Against this backdrop, Benjamin Guzzo argues, using that 1.73-children-per-woman stat to predict catastrophe doesn’t make sense. The common measure of a country’s fertility rate is known as its total fertility rate, or TFR. The TFR predicts the expected number of children an average American woman will have in her lifetime. Importantly, it isn’t some ongoing tally—rather, it gathers the actual fertility rate of, say, U.S. women in their 40s and extrapolates from that number to assert what the rate for women currently in their 20s will be two decades from now. TFR is a useful metric because it’s simple and enables apples-to-apples comparisons globally, Benjamin Guzzo says. But in a country and an era in which more and more women are delaying motherhood, she argues, TFR is an estimate that is bound to be skewed.
That’s especially true because, by and large, the rate at which American women of childbearing age express an interest in starting a family hasn’t changed much in the past decade, suggests research presented at a recent meeting of demographers. Nor have notions of the ideal number of children in a family. Meanwhile, a growing body of research challenges traditional assumptions about the risk factors of so-called geriatric pregnancies. Women, Benjamin Guzzo notes, have long had children in their 40s—it’s just that, in the past, they were often having their third or fourth kid.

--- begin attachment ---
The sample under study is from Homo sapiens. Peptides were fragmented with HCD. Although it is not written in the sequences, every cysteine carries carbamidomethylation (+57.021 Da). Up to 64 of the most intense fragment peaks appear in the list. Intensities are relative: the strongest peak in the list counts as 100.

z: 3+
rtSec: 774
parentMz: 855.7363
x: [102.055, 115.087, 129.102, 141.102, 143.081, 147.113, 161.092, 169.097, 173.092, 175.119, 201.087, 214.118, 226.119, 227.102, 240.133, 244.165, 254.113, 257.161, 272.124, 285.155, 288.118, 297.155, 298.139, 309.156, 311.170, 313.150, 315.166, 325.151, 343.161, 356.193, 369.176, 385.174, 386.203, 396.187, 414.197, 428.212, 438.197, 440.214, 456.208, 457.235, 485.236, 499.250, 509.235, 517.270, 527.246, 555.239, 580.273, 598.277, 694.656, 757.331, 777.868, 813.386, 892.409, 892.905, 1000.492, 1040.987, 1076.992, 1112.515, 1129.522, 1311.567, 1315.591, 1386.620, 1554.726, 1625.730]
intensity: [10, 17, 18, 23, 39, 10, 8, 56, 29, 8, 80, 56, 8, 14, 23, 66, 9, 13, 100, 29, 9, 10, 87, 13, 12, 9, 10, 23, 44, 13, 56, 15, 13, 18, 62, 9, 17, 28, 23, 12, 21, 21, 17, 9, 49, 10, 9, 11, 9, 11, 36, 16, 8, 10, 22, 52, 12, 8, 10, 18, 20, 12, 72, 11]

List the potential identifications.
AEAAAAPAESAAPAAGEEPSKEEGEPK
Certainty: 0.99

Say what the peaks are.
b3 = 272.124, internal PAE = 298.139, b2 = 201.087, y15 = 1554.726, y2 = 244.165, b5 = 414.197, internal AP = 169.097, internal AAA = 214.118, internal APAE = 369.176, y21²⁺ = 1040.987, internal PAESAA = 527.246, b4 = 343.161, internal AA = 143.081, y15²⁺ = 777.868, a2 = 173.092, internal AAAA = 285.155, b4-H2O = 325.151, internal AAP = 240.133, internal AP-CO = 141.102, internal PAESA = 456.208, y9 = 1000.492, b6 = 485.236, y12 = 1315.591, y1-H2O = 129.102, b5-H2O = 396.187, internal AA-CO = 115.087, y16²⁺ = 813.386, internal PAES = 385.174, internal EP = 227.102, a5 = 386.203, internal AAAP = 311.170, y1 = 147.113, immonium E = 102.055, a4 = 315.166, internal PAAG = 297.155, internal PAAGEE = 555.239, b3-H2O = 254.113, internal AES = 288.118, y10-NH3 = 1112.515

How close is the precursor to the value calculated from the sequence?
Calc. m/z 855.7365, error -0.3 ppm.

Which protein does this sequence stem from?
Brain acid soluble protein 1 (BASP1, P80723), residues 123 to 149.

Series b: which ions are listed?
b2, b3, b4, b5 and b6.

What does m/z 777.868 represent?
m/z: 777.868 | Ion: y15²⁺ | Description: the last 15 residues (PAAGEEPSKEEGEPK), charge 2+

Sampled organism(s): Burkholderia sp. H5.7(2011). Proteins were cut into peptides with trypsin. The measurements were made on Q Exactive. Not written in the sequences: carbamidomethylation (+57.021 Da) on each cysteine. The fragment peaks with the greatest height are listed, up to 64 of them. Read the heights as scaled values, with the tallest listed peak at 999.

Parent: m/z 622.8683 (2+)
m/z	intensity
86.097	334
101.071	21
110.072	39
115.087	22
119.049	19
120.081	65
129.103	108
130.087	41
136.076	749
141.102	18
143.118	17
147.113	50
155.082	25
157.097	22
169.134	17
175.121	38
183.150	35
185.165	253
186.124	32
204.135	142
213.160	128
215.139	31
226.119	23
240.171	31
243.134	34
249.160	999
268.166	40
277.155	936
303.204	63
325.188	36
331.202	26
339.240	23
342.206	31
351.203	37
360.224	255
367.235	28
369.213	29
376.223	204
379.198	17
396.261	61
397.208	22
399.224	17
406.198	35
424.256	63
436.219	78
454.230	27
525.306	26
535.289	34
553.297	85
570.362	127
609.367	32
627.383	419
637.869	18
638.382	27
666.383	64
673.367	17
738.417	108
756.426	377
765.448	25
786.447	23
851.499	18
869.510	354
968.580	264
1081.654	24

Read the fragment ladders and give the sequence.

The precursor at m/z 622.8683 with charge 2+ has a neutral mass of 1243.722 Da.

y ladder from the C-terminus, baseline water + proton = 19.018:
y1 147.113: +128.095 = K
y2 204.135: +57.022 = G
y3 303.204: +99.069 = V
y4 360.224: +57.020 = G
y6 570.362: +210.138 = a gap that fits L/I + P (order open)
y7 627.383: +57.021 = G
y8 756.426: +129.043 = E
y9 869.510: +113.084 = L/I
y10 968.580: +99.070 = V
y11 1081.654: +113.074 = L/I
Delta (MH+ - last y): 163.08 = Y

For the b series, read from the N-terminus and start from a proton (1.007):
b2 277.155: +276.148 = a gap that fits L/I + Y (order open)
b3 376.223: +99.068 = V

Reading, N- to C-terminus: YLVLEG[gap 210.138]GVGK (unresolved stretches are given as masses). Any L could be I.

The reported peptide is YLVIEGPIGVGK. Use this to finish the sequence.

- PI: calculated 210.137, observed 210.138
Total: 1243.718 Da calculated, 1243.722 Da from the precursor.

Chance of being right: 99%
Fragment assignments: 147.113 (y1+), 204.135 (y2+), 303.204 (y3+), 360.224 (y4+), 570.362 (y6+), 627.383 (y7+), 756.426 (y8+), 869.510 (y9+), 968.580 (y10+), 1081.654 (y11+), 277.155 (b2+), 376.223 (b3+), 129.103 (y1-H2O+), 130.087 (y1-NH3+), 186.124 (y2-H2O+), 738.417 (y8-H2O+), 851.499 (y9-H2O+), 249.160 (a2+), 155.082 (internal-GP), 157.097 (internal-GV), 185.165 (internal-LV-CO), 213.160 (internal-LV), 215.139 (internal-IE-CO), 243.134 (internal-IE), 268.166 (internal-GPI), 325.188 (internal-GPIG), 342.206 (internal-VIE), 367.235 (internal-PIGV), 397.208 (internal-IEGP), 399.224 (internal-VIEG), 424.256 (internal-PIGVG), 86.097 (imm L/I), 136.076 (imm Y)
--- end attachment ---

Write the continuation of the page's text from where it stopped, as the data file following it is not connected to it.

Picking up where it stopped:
While some of this apparently declining fertility rate may be attributable to delay, notably, a woman’s decision to delay a baby does increase the likelihood that she won’t end up ever having one. “We need to be changing how we talk about this from mostly a story about delayed births to, increasingly, a story about births that these women are simply never going to have,” Lyman Stone, a researcher at the Institute for Family Studies, told me in an email.
Read: The bad news about the reduction in teen pregnancies
Whatever’s going on, people decide not to have children, or to delay having them, for all sorts of reasons, not always because they’re not interested. For instance, a 2018 study surveying healthy, egg-freezing women in the United States and Israel on their motivations found that “lack of a partner” was the primary driving force. Specifically, the study participants pointed to a “massive undersupply” of men who are university-educated and committed to fidelity, marriage, and/or parenthood.
Other would-be parents are likely putting off kids because of insufficient resources, or a sense that their environment is too unpredictable. “Economic instability and unaffordable care could be factors for people deciding to have children later in life, or not at all,” said Josie Kalipeni, the policy director of the caregiving advocacy organization Caring Across Generations, in an email. Numerous studies have attributed the growing desire to delay motherhood to financial stressors: economic uncertainty and overwhelming student debt, for example, or job instability and limited access to health insurance. Meanwhile, anecdotal evidence suggests that societal problems such as climate change—which may eventually affect some women’s ability to procreate—could discourage some prospective parents from becoming parents after all.
All of which is to say: The record-low fertility rate likely isn’t a sign that the United States’ younger generations are rejecting having children. Rather, the way Benjamin Guzzo and many other observers see it, it’s a sign that the country isn’t providing the support Americans feel they need in order to have children.